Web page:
A great example of this can be heard in Peter Horrevorts’ Bloody Hands - after the build-up in the middle of the track, it drops back in; but instead of placing the power on the first beat, it hits hard on the second beat. It’s extremely effective, and stands out as a key point of interest in the record.

In its simplest form, leaving a gap of absolute silence on beat 1 can leave an entire dancefloor wondering whether the record has been silenced. Alternatively, throw in a vocal sample, percussion sound, drum roll, bass squelch or reversed kick to help the unexpected edit flow more smoothly.

5. The time extender

As always, playing with people’s expectations is a great way of grabbing attention. So what if you go through a build-up but the drop never happens? A great way to squeeze out more tension and anticipation before bringing those beats back is to insert an extra one, two or even four bars after the build-up!

This kind of pause can be found in genres such as trance, where epic melodic breakdowns and powerful riffs constantly intensify towards the drop. By bolting on an extra gap of silence, the intense melodies and build-up elements can fade away, giving the dancefloor a little breathing room before your beats-and-bass barrage finally slams back in.

Be careful, though - tack on too many additional sections throughout the track, and DJs may avoid mixing the record in with more predictably-arranged tracks. 

6. The alien swell

When building towards a drop, you’ll want to draw on various production tricks to ramp up the perceived intensity. One great way to build momentum is to automate trippy reverb or delay effects over certain breakdown elements (or even the master channel) to the point of chaos, to ‘wash out’ the build-up and signify that something huge is about to happen. Then, just before the imminent point of impact, you can completely switch off all the effects to starkly slam back into the contrastingly dry drop. As we’re not used to hearing huge ambience vanish in such an unrealistic way, this trick is particularly effective for generating an attention-grabbing sense of claustrophobia. Have a listen to Dubfire’s Roadkill and hear how the build-up ambience sucks in right at the drop… guaranteed dancefloor damage!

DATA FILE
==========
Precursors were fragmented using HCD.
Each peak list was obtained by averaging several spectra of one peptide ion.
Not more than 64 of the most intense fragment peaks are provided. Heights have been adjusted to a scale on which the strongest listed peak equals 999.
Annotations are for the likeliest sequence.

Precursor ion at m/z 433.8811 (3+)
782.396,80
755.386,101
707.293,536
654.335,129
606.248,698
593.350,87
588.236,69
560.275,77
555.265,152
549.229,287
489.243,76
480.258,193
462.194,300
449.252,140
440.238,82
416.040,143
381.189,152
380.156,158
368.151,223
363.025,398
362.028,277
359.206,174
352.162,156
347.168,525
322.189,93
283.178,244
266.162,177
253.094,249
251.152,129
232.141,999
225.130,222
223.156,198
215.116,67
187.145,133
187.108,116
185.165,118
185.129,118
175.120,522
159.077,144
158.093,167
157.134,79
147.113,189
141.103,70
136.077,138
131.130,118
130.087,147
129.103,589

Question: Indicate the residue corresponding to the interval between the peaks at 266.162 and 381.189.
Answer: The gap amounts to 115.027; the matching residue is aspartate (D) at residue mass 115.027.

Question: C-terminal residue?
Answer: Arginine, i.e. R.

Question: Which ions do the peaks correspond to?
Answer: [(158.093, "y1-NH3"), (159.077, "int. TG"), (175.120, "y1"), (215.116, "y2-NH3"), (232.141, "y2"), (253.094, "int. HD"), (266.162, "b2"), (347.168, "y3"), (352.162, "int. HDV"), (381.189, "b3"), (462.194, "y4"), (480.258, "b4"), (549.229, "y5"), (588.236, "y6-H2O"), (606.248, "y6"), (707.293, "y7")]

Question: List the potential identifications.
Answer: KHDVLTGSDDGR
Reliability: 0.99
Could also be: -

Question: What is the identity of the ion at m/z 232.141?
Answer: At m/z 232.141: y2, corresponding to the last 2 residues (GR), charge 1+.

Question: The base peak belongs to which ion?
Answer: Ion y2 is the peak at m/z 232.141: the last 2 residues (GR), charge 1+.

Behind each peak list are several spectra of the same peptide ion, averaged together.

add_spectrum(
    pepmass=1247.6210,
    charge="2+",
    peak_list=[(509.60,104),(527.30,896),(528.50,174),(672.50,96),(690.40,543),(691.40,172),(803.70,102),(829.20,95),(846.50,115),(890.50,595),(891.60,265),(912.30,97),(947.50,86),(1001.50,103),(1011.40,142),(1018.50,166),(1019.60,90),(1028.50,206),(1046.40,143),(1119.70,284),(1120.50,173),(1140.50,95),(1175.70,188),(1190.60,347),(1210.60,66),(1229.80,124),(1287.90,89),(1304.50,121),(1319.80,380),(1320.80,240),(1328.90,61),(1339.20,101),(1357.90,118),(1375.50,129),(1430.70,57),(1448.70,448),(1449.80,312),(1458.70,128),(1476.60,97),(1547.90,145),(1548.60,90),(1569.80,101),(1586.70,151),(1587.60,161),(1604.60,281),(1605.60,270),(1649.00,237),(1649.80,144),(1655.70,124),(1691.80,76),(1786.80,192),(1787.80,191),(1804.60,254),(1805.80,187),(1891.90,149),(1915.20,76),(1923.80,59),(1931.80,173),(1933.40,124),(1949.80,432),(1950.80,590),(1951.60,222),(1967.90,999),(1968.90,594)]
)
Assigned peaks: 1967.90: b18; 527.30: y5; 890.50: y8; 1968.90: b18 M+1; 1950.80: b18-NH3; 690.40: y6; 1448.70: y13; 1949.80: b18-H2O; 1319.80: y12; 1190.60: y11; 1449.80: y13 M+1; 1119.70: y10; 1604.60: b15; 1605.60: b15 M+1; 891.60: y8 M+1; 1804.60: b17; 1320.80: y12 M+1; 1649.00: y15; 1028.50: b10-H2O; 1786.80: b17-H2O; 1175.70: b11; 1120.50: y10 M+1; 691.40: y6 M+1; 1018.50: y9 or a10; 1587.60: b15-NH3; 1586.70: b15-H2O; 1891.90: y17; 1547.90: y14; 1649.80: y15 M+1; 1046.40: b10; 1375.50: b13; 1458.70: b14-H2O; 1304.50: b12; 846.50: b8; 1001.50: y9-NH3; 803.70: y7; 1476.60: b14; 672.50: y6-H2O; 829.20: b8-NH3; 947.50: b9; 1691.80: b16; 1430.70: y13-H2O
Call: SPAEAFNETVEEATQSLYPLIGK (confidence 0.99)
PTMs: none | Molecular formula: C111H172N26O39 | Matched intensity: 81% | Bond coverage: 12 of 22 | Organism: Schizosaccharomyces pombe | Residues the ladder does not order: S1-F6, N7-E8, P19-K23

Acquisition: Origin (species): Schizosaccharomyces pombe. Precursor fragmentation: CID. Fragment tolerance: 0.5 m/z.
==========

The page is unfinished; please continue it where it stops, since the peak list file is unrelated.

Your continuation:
7. The A-to-B

The build-up doesn’t necessarily have to be a reduction and restatement of the main groove. Instead, take a more ‘poppy’ approach and join two sections together, just like a typical verse/chorus arrangement. Kink’s remix of Marc Romboy & Blake Baxter’s Muzik essentially moves between an A and B section in this way. Other tracks feature a similar approach, where the drop section has a completely contrasting vibe to the build-up. Typically, this takes the form of an extremely melodic build-up, which then slams into a muscular, monotonous beat-and-bass combo. Lead your audience into the different sections and tie things together by either revealing elements separately, or via bridging sections to smooth the transitions - remember, contrast is great, but you don’t want things to feel disjointed.

8. The anti-drop

Sometimes you might create a build-up which is simply massive, all guns blazing. If you’ve already turned everything up to 11, where do you go from there? Although it’s the climactic moment, a killer drop doesn’t have to be the fullest moment of the track - by starting smaller at the drop, you create some headroom and give yourself the remainder of the track to ramp things back up again towards a big ending. See which sounds are really keeping the beat pulsing, and let the drop kick in with only those parts at first.

Drum ’n’ bass records use this technique to pull things back after an intense frenzy during the build-up - listen to the reintroduction of the beats in Camo & Krooked’s Climax, which make it feel like the track has dropped… but really, the good stuff is yet to come!